The Great Easter Date Debate
Easter is the commemoration of Jesus’ resurrection, universally celebrated by Christians around the world. Although how and even when Easter is celebrated varies greatly.
Both Western Churches (Roman Catholic and Protestant) and Eastern Churches (Greek and Russian Orthodox) celebrate Easter on the first Sunday following the first full moon after the vernal equinox.
There are as many as five weeks between the two Easter celebrations. In the Western Church, Easter falls between late March and late April; in the Orthodox Church, it is between early April and early May.
In the 16th century, the Roman Church abandoned the Julian Calendar in favor of the Gregorian calendar. As a result, Catholic (and eventually Protestant) churches need to convert the originally Julian-based date of Easter into a Gregorian date.
Even still, it would stand to reason that the date would be the same for the two Churches, since both are based on the same Julian calendar-at least originally.
However, the two Churches also use a different system for calculating the date of the vernal equinox.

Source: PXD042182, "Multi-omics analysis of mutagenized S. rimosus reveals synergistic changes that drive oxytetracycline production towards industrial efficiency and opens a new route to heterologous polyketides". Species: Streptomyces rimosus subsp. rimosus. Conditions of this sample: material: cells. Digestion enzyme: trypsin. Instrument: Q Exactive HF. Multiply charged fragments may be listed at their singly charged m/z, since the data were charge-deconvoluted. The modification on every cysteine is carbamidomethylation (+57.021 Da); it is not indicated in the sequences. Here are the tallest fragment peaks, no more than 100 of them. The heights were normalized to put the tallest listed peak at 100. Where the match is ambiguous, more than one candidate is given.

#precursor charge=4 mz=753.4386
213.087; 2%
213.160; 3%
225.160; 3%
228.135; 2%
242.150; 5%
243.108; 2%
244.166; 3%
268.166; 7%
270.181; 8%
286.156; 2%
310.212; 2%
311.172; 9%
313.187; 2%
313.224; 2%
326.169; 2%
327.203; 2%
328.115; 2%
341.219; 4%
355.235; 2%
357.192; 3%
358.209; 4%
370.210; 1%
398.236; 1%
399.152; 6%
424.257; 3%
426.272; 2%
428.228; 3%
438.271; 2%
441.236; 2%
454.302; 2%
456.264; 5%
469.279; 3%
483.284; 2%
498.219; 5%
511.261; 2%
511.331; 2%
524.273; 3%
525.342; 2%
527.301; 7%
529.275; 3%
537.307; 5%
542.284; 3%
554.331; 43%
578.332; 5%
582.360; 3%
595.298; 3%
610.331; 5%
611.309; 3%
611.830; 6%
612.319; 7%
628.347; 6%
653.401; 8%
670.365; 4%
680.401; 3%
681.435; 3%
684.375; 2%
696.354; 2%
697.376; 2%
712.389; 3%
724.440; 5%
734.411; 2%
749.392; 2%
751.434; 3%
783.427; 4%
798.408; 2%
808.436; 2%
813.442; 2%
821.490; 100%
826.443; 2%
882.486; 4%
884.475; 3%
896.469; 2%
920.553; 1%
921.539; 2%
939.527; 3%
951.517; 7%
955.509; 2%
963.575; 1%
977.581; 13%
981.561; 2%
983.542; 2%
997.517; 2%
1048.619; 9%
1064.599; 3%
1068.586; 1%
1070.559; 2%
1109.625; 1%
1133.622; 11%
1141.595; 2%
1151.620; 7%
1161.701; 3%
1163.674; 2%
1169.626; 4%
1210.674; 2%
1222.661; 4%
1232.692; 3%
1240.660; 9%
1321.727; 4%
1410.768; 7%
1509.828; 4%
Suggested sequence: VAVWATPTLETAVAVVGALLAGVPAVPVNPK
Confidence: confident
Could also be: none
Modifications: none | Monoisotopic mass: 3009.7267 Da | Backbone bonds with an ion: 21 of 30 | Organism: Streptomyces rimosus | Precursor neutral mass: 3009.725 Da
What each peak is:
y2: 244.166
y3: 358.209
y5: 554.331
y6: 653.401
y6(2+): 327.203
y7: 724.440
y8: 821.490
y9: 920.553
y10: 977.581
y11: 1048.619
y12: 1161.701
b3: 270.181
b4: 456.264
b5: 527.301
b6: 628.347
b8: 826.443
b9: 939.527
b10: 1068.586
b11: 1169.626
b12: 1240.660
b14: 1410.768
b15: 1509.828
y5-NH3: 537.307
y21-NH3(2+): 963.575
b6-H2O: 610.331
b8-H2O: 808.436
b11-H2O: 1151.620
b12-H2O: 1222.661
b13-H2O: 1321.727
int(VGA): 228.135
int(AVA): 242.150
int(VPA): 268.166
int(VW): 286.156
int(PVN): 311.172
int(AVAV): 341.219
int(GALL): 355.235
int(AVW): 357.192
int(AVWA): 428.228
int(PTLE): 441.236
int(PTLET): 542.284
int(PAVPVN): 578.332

The Western Church decided to set a fixed date-March 21-for the vernal equinox and then define the full moon using ecclesiastical calculations.
The Orthodox Church, on the other hand, set the date for Easter based on the astronomical definitions of the full moon and the equinox, as they are observed along the meridian of Jerusalem.
While the Easter date debate is the most commonly cited difference between Eastern and Western Christianity, there are many other differences, as well. From the timing and content of the Easter Mass to traditional foods served at Easter, the two Churches bring their own unique take on celebrating Easter. For more on how Greek Orthodox and Russian Orthodox celebrate Easter, check out these articles: